44 So what is ECSAs new approach? ECSAs Strategic and Business Plans have two thrusts: 1.Continue to discharge mandatory functions –To improve processes and efficiency where this is necessary High priority for the Registration process 2.To emphasize strategic functions empowered by S14 of EPA –Engage in those initiatives which have national relevance and which are in the best interest of the engineering profession and broader society.
Examples of initiatives of national relevance and in the interest of the engineering profession. Determine engineering skills requirements for the country and provide direction and solutions to the pipeline for engineering skills development; Determine barriers to registration of all categories of professionals and addressing these; Ensure the marketing of the profession to educate and attract learners to build the future engineering skills pipeline (Engenius, Career Advice, SAWomeng); 45
Examples of initiatives of national relevance and in the interest of the engineering profession (continued) Intervening to influence the numbers of engineering graduates to promote diversity and representivity ; Improved liaison and lobby with: Government ( DoHE&T, DoFA, DST, DPW, DPE, DM&E, DoH); university sector (staff & students); 46
Examples of initiatives of national relevance and in the interest of the engineering profession (continued) Contributing to the nation planning debate Establish collaboration with industry & chambers of commerce to develop programmes aimed at Improved mentoring of graduates Increasing volunteerism by black professionals Addressing specific sector matters (non payment) Play a regional in promoting the profession (World Bank) 47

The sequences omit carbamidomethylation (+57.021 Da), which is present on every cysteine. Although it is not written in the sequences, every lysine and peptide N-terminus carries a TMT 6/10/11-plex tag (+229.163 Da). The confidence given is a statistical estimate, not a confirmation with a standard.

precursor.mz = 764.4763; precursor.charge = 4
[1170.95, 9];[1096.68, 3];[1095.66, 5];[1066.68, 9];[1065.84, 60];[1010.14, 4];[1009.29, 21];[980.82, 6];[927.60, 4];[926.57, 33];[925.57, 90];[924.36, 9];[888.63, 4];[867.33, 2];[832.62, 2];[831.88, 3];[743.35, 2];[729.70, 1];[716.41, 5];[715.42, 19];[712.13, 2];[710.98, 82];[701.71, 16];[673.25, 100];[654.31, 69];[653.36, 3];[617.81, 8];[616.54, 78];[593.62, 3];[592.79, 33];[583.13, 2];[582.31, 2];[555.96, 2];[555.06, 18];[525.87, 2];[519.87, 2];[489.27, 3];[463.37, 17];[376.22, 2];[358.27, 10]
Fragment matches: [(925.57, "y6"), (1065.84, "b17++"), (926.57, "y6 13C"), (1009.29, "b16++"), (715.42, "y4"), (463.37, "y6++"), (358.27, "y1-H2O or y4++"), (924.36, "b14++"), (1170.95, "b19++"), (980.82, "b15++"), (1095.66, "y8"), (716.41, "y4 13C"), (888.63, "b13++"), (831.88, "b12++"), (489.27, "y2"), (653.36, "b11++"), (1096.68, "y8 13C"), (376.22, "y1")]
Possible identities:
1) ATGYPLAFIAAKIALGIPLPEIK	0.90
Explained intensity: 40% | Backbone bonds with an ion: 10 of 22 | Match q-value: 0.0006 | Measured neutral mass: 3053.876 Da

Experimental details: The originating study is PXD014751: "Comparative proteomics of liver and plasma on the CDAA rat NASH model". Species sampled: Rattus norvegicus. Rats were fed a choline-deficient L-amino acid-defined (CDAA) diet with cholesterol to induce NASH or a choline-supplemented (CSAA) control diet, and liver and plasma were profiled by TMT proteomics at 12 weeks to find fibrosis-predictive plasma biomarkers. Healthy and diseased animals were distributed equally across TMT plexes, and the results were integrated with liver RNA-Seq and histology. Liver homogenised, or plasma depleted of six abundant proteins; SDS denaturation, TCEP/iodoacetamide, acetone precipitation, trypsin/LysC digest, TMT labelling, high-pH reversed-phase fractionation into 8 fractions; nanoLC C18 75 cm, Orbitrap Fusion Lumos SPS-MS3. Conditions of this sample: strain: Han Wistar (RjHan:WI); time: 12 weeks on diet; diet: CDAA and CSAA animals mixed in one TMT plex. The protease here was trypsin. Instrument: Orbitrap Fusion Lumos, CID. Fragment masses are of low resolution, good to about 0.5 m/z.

48 Regional Influence Namibia: Engagement with Engineering Council of Namibia and Higher Education Institutions on accreditation of programmes Botswana: Workshop on accreditation of programmes Zimbabwe: –commitment to assist Engineering Council of Zimbabwe develop its accreditation system and improve engineering education (MoU pending) –Reconstruction of Zimbabwe Infrastructure Conference London
49 Concluding Remarks We reviewed Engineering developments of the 20 th Century Effects of Globalization Key national challenges including Dinokeng South Africas competitiveness in the world Our national skills situation Reviewed ECSAs role and its contribution to improved competitiveness African Proverb If you want to walk fast, walk alone. If you want to walk far walk together.
Dankie - Enkosi - Ha khensa - Re a leboga - Ro livhuwa - Siyabonga - Siyathokoza - Thank you 50